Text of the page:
1 Thessalonians 5:17

“Pray without ceasing.”


One of the tangible legacies of the 1960’s that continues to impact the churches, is the emphasis on personal experience as the final word in all things. Today, it is taken for granted. 

Large elements of contemporary non-denominational Christianity, for example, speak quite openly about the direct experience of God apart from any interpretation of that experience. Theology is a negative term. The bible is a transparent lens that needs no filter. The entire enterprise, in this respect represents a flight away from the belief that religious experience must have some form of interpretation. 

A young woman came to see me years ago who had  “met Jesus”  in some church or another. She had been instructed that her baptism as in infant was invalid. What was ironic is that a large amount of biblical theology and interpretation had to happen, if unwittingly, between her experience and the rejection of her baptism. I expressed my happiness at her new-found enthusiasm for Jesus and suggested that there might be another way to think about what happened to her and her reaction to that experience. She was kind enough to hear me out.

I suggested that we were looking at a question that ran in two directions. Does an experience we call religious necessarily lead us to think primarily about ourselves or about God? Does Christian religious experience take us outside of ourselves or send us into ourselves? It was significant that as an aspect of her recent inner experience she was told to reject the external experience of her baptism. She was supplied with an external biblical theology – an interpretive filter –  that removed God from any connection with the external. She was sent to find God within. 

I went on to suggest that the Lutheran lens through which we view the bible sees the other side of the question. We believe the experience of God leads not into an interior experience of the self but to a comprehension of God who comes to us in the external word of promise. The Lutheran response to the God who comes to us in His grace is not to write an autobiography but to point back, beyond and outside ourselves to God. It is not my perceived experience of God that is decisive. What is decisive is God’s word of promise to me and for me.

This has something to do with St. Paul’s invitation to “pray without ceasing”, which I take to be an invitation to live every moment in the awareness of God’s presence. But where do I reliably enter that prayerful experience, that dialog with God?  Do I look to myself, my decision, my feelings, my inner experience? Do I have to come up with the right prayers, the right words? Lutheran Christians believe it is in the external Word of promise given in baptism, the Lord’s Supper and the preached words of the Gospel, that this prayerful dialog with God takes place.

Your baptism as an infant, I said to her, was never meant to underline your experience of God but to point to God being for you. It began a God-initiated life and dialog. Your recent feeling that something was perhaps lacking in your experience as a Christian was simply an expression of the human side of that dialog with God. For in our experience of living we more often than not keenly feel the depth of our need, perhaps even God’s absence. The faithful response at such times, however, is not to look inward but to move away from self-consciousness toward your baptism. For baptism is a gracious reminder that you are God’s adopted child. Baptism is a reminder that your life moves in and with Christ Jesus in a never-ending dialog of ceaseless prayer where the wavering and wandering words of your quite unreliable experience are always answered by the utterly reliable Word of God’s grace.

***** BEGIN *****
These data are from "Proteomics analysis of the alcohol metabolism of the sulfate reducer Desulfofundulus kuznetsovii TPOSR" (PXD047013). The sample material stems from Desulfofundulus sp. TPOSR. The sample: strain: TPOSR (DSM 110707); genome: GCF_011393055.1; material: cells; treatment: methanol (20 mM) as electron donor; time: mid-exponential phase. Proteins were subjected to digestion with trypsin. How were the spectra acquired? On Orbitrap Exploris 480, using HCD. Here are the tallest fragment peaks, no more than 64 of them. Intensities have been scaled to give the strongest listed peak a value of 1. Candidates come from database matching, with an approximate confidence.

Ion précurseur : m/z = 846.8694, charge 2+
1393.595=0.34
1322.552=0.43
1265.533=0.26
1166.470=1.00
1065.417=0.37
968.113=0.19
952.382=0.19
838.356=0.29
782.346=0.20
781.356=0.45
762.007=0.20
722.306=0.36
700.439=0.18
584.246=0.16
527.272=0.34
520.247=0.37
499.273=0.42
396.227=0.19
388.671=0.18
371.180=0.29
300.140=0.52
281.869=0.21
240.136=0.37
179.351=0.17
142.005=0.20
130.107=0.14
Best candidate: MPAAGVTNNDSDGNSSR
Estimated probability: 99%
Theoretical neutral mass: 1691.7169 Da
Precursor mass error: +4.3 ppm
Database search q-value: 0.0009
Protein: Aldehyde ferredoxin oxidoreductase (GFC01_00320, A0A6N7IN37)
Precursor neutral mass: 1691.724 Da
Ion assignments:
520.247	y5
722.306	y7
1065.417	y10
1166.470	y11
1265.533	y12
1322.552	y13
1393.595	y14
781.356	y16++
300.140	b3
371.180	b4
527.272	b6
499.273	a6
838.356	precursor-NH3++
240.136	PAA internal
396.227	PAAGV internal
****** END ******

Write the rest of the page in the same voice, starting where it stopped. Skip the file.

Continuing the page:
“May the peace of God that passes all understanding keep your hearts and minds in Christ Jesus our Lord.”









Mark 16:15


“And he said to them, “Go into all the world and proclaim the gospel to the whole creation.”


A 19th century scholar of church history made an important observation regarding churches that can be helpful today. He pointed out that over the centuries the church has come to us in essentially two forms: the ‘Church type’ and the ‘Sect type’.

The ‘Church type’ has stressed institutional conformity, well defined orders of ministry, the stability and continuity of tradition. Change, if it must come at all, should come slowly. Eastern orthodox communities are probably the best example of this ‘Church type’ but other Christians, including some Lutherans, have also adopted this form.

The ‘Sect type’ are churches that seek to reform the ‘Church type’ communities by restoring what they perceive to be the true biblical form of the church. They tend to speak with a prophetic voice and place a strong emphasis on conversion, holiness of living and the authority of the Bible.This sectarian emphasis is a prominent feature of American Christianity and has taken many forms. Some Lutherans also share this ‘Sect type’ emphasis.